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You realise that would actually mean raising the wages of most public sector staff by a considerable amount? Without perks like a decent pension, how are you going to get people to do important but low-paid work of the kind unsuited to the private sector?

The private sector doesn't have the answers to everything, as is proven by the fact that it's currently falling to bits.

Plenty of unemployed people, ask all the ex-Woolies staff if they would like a council job with no pension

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Don't forget that in 2012, the link between OAP and average income will be slowly re-introduced.

The women's pension age will ramp towards 65 .

ALL employers will have to pay 3% of Gross income into a pension scheme, either private or govt run.

4% of your earnings between around £5,000 and £35,000

3% from your employer

1% from the Government through tax relief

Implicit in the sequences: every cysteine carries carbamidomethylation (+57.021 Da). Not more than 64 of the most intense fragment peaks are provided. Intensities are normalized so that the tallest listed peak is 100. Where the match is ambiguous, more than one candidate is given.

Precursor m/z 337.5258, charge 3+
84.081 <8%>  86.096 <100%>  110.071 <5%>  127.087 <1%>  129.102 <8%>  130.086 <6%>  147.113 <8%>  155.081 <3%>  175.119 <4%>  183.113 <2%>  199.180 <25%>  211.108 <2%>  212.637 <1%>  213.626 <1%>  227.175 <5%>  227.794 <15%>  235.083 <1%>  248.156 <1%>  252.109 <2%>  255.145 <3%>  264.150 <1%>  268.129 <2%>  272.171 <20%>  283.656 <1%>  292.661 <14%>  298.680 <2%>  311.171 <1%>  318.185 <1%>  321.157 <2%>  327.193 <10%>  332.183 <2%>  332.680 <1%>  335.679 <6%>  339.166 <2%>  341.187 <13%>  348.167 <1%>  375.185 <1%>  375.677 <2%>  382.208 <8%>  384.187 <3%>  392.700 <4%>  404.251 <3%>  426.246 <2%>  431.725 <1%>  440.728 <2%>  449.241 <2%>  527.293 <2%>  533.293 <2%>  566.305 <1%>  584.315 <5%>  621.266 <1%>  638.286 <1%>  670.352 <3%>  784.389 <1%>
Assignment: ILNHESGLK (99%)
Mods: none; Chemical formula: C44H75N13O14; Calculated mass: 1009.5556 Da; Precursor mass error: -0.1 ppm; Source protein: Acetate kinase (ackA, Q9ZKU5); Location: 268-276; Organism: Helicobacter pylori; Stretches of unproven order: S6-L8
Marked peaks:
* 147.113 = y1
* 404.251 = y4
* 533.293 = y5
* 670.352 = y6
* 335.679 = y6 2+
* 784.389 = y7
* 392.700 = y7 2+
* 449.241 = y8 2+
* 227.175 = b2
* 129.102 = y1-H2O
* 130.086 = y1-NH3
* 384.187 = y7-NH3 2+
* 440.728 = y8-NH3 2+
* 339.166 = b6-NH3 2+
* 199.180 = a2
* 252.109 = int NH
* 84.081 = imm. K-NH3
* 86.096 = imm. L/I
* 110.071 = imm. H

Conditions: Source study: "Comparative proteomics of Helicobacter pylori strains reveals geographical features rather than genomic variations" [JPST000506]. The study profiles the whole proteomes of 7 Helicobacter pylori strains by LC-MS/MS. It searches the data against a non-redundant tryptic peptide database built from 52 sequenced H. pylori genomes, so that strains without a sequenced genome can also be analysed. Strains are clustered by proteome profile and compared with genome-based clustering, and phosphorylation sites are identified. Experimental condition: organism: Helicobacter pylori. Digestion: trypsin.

You can opt out if you wish but by making it opt-OUT rather than positive action required to opt-in as at present, financially unaware people will be in a scheme automatically.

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Guest sillybear2
You realise that would actually mean raising the wages of most public sector staff by a considerable amount? Without perks like a decent pension, how are you going to get people to do important but low-paid work of the kind unsuited to the private sector?

Average public sector pay is now higher than the private sector, you assume everyone in private employment is paid loads and works in a City environment, no so. Obviously the public sector pays far too well at the moment, given the excessive number of people it employs, I'm sure the country will just be able to scrape by with a few less Dignity Contact Officers, Harassment Contact Officers and Diversity Awareness Officers along with all those new eco-stasi officials the government are creating.

I'm glad the banks are now in the public sector, they can join their fellow parasites.

Edited by sillybear2